Salesforce Inc. announced it will cut about 10% of its workforce and reduce real estate holdings. The enterprise software company said it hired too many people during the pandemic-fueled boom and is adjusting to more cautious customer spending.
The workforce moves should be completed by the end of fiscal 2024, Salesforce said Jan. 4 in a regulatory filing. They cost the company $1.4 billion to $2.1 billion. As much as $1 billion of that will come in its fiscal fourth quarter. Salesforce had about 80,000 employees.
“The environment remains challenging, and our customers are taking a more measured approach to their purchasing decisions,” Salesforce CEO Marc Benioff said in a Jan. 4 letter to employees. “As our revenue accelerated through the pandemic, we hired too many people leading into this economic downturn we’re now facing, and I take responsibility for that.”
Benioff said in the letter that many of the affected employees would be notified within the “next hour” and will receive a minimum of about five months of pay, health insurance, career resources, and other benefits. Those outside the US will receive a similar support aligned with local employment laws, the letter said.
Salesforce growth leading up to and during the pandemic
The software giant is the largest private-sector employer in its hometown of San Francisco. It has almost tripled its workforce in the past four years. That growth came in large part through dozens of acquisitions, including buying Slack in 2021 for $27.7 billion. From January 2020 to the end of October, headcount grew by more than 30,000.
Many tech companies are suffering in the wake of the COVID-19 growth spurt, which saw a surge in demand for electronics and cloud applications like collaboration software as work and schooling shifted to homes. But the pace of that growth has been impossible to maintain. Across the industry, sales of smartphones and PCs are slowing worldwide. Salesforce and peers like Zoom Video Communications Inc. have seen customers scrutinizing software spending at a time of high inflation and economic uncertainty.Salesforce’s pullback likely reflects an industrywide slowdown in enterprise IT spending, rather than the company losing market share to rivals, wrote Bloomberg Intelligence analyst Anurag Rana.“Salesforce benefited from increased demand during the pandemic and hired aggressively as a result. These cuts could help management meet its adjusted operating margin goals” of about 175 basis points of improvement annually for at least the next three years, Rana wrote.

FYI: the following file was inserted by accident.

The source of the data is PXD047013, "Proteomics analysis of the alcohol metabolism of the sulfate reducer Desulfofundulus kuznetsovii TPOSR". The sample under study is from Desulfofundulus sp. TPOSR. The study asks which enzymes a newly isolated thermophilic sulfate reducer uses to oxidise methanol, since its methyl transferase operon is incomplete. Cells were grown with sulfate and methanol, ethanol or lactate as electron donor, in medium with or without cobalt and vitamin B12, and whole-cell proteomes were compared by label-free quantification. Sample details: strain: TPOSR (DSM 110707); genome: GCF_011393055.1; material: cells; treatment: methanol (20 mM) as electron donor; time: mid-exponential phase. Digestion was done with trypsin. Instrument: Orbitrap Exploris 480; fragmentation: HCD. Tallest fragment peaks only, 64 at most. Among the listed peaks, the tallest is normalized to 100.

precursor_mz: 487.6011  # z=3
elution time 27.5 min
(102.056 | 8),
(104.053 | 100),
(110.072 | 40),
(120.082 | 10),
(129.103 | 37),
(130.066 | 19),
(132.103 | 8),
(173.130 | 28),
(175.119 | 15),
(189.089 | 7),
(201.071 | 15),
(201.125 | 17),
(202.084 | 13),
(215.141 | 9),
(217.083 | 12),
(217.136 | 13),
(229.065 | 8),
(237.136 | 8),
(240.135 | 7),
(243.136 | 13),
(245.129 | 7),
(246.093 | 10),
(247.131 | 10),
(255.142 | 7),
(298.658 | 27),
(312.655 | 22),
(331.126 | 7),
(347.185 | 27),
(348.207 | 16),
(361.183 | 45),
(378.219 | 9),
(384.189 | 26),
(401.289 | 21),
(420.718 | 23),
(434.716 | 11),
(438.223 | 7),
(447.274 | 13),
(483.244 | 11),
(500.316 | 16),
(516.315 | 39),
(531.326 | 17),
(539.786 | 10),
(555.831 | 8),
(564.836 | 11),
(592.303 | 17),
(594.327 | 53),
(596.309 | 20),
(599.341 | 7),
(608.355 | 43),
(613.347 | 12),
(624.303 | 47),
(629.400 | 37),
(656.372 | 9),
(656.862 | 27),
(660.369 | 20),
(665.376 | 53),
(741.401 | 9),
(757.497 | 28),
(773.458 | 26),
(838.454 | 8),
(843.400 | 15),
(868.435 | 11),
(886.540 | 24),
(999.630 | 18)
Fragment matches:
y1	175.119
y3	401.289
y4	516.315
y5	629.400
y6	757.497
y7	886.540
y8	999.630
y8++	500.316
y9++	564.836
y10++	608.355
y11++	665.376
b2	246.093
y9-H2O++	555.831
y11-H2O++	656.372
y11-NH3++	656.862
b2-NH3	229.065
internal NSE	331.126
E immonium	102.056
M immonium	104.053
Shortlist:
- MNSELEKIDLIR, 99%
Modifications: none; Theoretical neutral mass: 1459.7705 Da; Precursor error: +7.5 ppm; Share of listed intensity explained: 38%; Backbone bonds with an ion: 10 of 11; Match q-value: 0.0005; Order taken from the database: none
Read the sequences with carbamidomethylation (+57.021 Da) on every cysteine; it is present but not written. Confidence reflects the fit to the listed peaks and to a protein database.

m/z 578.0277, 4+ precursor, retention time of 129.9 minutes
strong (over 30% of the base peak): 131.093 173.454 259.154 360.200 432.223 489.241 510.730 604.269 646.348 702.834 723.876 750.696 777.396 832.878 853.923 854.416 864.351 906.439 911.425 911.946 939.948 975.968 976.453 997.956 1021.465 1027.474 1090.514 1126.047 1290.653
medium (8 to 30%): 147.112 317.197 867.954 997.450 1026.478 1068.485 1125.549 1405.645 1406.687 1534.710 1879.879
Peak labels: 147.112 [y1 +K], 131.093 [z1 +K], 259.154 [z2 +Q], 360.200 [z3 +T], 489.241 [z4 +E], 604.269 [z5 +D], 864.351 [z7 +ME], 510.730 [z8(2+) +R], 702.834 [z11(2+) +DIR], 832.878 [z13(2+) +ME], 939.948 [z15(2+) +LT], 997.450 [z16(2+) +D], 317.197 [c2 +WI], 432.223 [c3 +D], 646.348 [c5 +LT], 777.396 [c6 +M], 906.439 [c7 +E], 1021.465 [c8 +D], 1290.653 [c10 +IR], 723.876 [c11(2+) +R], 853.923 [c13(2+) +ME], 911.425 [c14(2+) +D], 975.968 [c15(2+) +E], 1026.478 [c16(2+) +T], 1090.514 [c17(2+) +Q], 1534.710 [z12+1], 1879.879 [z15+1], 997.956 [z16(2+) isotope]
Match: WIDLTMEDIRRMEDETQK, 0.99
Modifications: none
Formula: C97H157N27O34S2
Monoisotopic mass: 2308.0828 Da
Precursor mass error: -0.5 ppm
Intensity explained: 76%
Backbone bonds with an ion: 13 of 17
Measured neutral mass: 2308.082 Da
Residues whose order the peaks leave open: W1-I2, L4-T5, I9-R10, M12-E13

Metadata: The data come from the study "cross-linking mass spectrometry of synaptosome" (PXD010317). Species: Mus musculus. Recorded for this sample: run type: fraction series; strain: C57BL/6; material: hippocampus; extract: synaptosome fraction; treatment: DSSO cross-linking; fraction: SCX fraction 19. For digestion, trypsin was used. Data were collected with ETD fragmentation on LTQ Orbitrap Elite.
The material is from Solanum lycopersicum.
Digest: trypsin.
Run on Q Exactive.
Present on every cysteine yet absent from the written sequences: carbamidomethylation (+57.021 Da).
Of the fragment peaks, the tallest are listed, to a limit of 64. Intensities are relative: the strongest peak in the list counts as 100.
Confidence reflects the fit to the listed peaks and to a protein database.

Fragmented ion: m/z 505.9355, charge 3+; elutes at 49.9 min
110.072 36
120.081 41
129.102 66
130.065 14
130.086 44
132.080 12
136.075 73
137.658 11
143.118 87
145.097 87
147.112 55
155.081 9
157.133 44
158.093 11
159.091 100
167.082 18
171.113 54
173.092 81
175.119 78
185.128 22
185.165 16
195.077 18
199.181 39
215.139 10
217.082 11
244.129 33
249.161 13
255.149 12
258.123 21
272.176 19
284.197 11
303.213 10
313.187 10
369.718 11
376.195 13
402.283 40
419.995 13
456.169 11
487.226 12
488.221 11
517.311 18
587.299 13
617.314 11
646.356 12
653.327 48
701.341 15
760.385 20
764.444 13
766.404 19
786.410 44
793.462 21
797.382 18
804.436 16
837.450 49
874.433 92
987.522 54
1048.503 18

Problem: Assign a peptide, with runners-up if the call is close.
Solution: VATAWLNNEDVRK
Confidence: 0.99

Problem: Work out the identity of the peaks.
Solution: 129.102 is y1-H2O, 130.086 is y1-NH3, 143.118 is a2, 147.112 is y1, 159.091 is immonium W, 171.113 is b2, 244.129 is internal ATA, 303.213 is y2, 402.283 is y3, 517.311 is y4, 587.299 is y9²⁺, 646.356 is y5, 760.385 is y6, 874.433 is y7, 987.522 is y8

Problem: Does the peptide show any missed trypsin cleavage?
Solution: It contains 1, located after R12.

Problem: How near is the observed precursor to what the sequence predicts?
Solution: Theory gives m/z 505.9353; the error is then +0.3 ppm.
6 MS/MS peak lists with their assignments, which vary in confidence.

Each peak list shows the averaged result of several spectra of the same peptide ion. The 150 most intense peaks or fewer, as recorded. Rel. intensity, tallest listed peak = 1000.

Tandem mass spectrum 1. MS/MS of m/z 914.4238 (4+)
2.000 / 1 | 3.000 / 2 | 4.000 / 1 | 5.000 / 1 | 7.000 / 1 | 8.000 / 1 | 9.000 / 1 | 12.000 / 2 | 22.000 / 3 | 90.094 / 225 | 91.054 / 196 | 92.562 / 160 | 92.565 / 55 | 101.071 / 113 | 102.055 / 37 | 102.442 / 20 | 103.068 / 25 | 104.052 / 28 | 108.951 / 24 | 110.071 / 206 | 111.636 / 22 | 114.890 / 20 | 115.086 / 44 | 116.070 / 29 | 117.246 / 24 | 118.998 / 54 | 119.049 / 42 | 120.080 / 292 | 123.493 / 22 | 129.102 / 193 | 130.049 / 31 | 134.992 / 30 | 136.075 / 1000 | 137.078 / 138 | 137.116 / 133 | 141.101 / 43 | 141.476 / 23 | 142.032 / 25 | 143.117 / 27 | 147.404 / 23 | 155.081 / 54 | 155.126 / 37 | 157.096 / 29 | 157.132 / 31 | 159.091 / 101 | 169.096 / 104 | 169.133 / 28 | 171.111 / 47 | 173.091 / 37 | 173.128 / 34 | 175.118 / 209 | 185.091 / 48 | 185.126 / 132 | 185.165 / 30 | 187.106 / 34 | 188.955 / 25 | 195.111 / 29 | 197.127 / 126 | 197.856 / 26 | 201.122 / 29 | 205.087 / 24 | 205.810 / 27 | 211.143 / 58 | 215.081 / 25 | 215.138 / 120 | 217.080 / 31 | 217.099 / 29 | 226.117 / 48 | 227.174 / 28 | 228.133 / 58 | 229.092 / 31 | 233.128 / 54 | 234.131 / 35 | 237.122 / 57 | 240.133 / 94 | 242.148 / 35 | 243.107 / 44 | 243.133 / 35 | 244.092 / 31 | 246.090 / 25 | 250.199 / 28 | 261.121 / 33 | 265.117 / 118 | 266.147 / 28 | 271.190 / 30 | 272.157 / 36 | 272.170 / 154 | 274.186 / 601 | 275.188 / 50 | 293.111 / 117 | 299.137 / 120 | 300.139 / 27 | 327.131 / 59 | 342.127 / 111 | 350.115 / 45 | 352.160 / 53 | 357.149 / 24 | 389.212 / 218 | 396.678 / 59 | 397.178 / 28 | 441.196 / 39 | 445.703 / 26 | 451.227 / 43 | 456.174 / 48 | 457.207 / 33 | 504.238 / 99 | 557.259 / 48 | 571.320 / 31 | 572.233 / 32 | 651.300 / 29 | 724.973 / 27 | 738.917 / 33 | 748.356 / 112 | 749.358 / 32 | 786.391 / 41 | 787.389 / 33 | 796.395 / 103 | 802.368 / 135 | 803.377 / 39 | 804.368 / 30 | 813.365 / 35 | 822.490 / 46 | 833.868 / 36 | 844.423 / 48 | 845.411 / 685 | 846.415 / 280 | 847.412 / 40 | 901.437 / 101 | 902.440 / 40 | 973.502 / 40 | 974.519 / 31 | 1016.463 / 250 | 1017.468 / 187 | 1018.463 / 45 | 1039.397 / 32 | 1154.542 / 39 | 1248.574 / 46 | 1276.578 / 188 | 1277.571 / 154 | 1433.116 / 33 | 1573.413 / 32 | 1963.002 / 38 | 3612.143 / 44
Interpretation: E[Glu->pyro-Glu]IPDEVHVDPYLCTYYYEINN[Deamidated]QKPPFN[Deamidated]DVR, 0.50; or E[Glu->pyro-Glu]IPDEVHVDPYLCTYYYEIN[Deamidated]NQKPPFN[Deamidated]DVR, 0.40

Pressures on Salesforce and the tech industry
The software giant is under pressure from investors including activist Starboard Value to improve profit margins. Meanwhile, it has projected the slowest revenue growth for the current quarter since going public in 2004. It has also seen top executives including Co-CEO Bret Taylor and Slack CEO Stewart Butterfield announce their departures.
Investors expected job cuts, but 10% is probably more than anticipated, wrote Keith Bachman, an analyst at BMO Capital Markets.
Salesforce also said it would reduce office space, which would cost from $450 million to $650 million. The real estate restructuring is expected to be completed in fiscal year 2026. Salesforce has more than 60 offices globally, according to its website.|
“Over the past two years, we have continued to re-imagine our real estate strategy,” Chief Financial Officer Amy Weaver said during a conference call in November. “When leases come up and we don’t renew, when we consolidate areas, it’s something that we are continuing to benefit from.”
Job cuts have roiled the sector in recent months. Meta Platforms Inc., Amazon.com Inc., Twitter Inc., HP Inc. and Seagate Technology Holdings Plc. also announced thousands of reductions.
Salesforce’s difficulties reflect growing economic anxiety among its corporate customers. During a November earnings call, executives said clients in the tech and finance sectors weren’t increasing their spending while industries like manufacturing and travel saw continued demand for the company’s customer management software. Other software makers, such as ServiceNow Inc. and Workday Inc., have touted strength from the hospitality and retail industries while also experiencing a slowdown in total revenue growth.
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